Do people not actually read what other people say? Or is this a deliberate tactic that's used, whereby a respondent purposely skips over a point and focuses on some other point instead, even if it's a point that wasn't even made to begin with? I can't make up my mind. I used to think it was just bad reading comprehension. Now I'm starting to suspect it's a person's huge ego that refuses to concede on a point, so they just skip over stuff.

Anyway, congrats to Mr. Kuttner. I had a dream a few months ago that he won, and that I was looking at the front page of the Daily Progress with the big story. Kind of surprising since I wasn't even following the story and have no personal interest or investment in the outcome. o_O

Red tape was another important issue for this guy. He is attempting to start a business where the money would come from outside the area and stay inside the area through its payroll. The county needs to learn this valuable lesson and encourage these kinds of businesses.

If a car dealer opens up and sells ten million dollars worth of cars and creates 20 jobs only about 1 million stays in the area and the rest goes to honda or toyota or whomever. Business who get their money from out of town and pay it out here swell the net worth.

Simple. Work WITH businesses so they succeed.


125 mph is great and Oliver is wonderful...

But, corn ethanol is still pork!


Yeah, but aren't many, if not most, entrepreneurial endeavors "speculative" at best when first getting off the ground? By your rationale one should flippantly disregard all new business ventures and the revenue they'll bring and the jobs they'll create, merely because they're new, and therefore, quite possibly "speculative."

Just playing devil's advocate on that one point.....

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One is seven americans is NOT in "poverty" What a bunch of BS. The poorest of the poor in america still have it better than the middle class did when JFK and LBJ stareted the war on poverty.

2/3 of Americans are obese. Is that from starvation? 80% of americans have cell phones... is that poverty?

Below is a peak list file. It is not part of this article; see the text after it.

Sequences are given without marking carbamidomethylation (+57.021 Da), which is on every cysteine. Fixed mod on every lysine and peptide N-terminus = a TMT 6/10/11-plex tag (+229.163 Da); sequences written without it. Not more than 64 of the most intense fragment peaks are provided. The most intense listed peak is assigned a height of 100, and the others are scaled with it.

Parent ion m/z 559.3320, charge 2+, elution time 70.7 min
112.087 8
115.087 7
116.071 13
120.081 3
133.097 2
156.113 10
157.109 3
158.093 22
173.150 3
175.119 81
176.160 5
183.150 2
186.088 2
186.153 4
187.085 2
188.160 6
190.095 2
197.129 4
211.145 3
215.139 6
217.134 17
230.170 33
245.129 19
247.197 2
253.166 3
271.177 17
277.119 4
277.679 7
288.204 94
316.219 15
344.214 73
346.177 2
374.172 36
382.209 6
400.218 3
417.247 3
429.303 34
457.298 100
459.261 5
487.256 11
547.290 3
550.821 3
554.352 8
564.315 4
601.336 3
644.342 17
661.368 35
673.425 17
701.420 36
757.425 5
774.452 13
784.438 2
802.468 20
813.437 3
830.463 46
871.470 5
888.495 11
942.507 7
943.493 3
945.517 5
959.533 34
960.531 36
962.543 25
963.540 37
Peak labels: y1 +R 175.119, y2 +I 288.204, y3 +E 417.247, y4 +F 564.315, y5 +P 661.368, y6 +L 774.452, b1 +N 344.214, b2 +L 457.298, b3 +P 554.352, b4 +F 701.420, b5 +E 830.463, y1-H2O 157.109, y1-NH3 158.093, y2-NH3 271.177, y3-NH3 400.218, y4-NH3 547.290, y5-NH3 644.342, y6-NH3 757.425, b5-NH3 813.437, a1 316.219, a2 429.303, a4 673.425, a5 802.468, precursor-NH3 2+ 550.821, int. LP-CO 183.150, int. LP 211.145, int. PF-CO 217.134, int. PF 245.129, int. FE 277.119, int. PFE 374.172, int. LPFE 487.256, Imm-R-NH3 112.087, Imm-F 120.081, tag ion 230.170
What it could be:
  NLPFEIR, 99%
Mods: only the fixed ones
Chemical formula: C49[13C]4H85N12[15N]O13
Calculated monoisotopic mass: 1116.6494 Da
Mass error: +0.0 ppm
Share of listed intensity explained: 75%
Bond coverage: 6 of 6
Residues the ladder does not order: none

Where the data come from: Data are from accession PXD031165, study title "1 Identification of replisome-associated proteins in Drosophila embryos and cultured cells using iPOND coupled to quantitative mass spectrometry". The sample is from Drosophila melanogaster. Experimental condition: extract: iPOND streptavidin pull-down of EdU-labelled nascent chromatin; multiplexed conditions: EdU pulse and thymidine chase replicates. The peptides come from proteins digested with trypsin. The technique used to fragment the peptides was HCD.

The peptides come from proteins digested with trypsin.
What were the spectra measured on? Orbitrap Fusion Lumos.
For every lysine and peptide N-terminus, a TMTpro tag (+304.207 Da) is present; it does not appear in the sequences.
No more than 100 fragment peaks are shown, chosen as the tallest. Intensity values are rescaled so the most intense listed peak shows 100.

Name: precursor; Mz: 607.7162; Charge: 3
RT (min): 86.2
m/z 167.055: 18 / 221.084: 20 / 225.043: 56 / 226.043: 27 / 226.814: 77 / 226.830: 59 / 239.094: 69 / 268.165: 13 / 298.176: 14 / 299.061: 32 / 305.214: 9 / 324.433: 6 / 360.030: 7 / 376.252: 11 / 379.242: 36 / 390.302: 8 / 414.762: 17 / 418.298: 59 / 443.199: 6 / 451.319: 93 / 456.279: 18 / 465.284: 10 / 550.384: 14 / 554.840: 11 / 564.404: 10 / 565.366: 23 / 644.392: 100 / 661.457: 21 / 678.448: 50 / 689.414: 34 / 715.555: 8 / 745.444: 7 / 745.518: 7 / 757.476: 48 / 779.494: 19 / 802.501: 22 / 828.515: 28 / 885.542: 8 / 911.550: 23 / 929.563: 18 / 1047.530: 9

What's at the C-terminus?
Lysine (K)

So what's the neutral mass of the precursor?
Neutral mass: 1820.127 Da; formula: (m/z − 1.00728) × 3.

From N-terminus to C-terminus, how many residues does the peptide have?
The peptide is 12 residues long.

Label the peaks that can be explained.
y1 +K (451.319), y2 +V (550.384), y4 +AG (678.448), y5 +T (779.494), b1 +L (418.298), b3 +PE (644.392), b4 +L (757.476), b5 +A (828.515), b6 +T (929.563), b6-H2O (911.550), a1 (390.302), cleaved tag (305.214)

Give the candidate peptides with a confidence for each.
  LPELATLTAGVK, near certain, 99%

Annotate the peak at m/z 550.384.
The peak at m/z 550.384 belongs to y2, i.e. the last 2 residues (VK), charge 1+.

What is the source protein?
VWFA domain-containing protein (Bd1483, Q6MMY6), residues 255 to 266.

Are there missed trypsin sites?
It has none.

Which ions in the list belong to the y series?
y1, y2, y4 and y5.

There are 125 million cars on the road out of 200 million adults.
Is that "poverty"

These statistics are written by people who have agendas to take from those who work and give it to those who do not.

Right. The Census is "written" by folks who want to force rich people to contribute to the upkeep of our nation. Who writes the garbage you spew, Ed?

Bug and Mecury,

You are absolutely correct about ethanol it is the worst kind of pork. I was recently at the minnesota state fair and stopped by the minnesota farmers union booth to get some free stuff. I asked the two gentlemen running the booth if the farmers union supported ethanol (just to get a rise)
"of course" they replied.
I stated that the energy required to create ethanol was way beyond the energy recieved from ethanol. I expected some kind of reasonable argument but the response I got was "sir, where do you get your information?"

I replied "everywhere"

$$$$- there will be no jobs. The "car" is not practical and has no chance of being manufactured.

Perriello will take credit for this, I am sure.

Bug and Mercury- it is 125 MPG not MPH..........

The X-prize is just that, a prize. It is won by those who have the seed money to compete. You earn nothing at all and use your own or investor money to compete and win.

Wouldn't want any factories in or near The Magic Mountain of C'ville...besides who would man the factory since everyone in C'ville is either a professor, a lawyer, a real estate agent, or living on a trust fund...

Lets bring back the ricksha ane pedi-cab...environmentally friendly, solves the unemployment problem, reduces dependence on foreign energy supplies, improves the fitness of a segment of the population at least...

Oliver - you da man.

Lynchburg: Kuttner has made it very clear he moved the development of the car and his future business 60 miles south to the City of Lynchburg because of the much lower cost of real estate (warehouse space) and b/c red tape issues in this area were too much of a headache.

Big loss for this area. There goes another potential set of jobs.

way to go team Kuttner!

$$$$, yeah because what Charlottesville needs is an automobile manufacturing factory.